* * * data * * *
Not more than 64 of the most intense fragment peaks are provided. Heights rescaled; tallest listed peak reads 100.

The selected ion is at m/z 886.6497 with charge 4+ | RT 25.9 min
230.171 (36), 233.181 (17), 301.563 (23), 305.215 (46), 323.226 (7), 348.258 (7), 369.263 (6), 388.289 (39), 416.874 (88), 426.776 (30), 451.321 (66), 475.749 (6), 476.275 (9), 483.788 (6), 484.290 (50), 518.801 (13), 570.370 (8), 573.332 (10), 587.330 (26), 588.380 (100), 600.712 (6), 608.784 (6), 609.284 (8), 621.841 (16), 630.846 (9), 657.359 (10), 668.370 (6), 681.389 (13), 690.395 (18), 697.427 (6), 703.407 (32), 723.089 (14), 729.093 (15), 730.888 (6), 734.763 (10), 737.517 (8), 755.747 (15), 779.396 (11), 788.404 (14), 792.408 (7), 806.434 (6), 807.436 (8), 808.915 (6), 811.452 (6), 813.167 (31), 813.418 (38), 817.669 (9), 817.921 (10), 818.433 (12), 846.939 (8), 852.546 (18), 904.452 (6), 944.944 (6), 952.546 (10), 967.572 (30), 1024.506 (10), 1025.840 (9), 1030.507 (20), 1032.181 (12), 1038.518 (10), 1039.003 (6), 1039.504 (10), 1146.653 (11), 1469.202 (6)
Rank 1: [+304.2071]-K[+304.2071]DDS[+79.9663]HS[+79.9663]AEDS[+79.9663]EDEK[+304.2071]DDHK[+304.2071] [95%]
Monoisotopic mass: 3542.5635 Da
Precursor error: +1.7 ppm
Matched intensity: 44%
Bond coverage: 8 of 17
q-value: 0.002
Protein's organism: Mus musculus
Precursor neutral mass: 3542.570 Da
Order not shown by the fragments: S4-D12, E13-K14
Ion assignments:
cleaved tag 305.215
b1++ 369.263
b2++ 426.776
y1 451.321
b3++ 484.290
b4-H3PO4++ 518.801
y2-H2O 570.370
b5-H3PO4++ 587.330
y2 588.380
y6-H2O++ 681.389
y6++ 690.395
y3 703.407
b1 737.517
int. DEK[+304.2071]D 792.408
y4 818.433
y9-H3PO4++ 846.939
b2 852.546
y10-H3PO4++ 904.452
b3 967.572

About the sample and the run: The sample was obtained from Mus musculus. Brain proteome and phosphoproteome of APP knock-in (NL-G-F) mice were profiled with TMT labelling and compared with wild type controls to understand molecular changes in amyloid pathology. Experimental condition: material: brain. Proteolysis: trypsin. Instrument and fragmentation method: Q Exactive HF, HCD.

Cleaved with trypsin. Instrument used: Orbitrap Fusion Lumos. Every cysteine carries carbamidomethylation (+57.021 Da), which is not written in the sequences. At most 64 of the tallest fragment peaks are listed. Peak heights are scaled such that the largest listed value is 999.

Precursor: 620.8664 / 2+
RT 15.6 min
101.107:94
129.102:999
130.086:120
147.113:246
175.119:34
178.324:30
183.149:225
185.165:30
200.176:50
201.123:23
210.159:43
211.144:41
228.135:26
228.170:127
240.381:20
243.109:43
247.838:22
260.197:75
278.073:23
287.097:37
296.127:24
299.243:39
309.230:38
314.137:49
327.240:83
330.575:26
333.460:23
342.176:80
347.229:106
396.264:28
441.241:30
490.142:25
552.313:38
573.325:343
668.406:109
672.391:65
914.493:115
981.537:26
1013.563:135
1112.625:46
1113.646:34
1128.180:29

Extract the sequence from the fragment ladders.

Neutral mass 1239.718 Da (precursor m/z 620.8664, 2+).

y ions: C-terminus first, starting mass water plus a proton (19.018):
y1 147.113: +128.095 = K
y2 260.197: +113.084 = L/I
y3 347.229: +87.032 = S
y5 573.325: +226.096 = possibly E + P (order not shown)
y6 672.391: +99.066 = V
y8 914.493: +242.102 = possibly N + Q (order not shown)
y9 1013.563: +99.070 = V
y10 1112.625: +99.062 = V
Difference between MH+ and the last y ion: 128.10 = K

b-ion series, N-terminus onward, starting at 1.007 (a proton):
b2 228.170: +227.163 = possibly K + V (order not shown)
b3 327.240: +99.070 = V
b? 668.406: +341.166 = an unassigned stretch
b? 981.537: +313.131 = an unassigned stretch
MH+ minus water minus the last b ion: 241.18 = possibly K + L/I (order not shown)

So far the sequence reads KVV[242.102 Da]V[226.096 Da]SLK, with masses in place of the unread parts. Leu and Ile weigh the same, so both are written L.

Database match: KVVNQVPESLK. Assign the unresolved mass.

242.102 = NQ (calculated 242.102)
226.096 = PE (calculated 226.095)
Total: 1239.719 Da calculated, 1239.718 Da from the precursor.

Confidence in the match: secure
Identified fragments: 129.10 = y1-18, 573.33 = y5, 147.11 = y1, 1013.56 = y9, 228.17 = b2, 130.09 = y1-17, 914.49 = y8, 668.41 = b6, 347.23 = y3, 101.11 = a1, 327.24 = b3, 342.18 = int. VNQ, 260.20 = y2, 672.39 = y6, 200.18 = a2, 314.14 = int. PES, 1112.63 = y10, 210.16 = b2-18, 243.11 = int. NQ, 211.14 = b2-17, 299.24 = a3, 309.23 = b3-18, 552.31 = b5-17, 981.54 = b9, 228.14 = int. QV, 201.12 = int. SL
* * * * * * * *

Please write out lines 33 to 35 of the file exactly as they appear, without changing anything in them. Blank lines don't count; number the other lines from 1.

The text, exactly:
About the sample and the run: The sample was obtained from Mus musculus. Brain proteome and phosphoproteome of APP knock-in (NL-G-F) mice were profiled with TMT labelling and compared with wild type controls to understand molecular changes in amyloid pathology. Experimental condition: material: brain. Proteolysis: trypsin. Instrument and fragmentation method: Q Exactive HF, HCD.

Cleaved with trypsin. Instrument used: Orbitrap Fusion Lumos. Every cysteine carries carbamidomethylation (+57.021 Da), which is not written in the sequences. At most 64 of the tallest fragment peaks are listed. Peak heights are scaled such that the largest listed value is 999.

Precursor: 620.8664 / 2+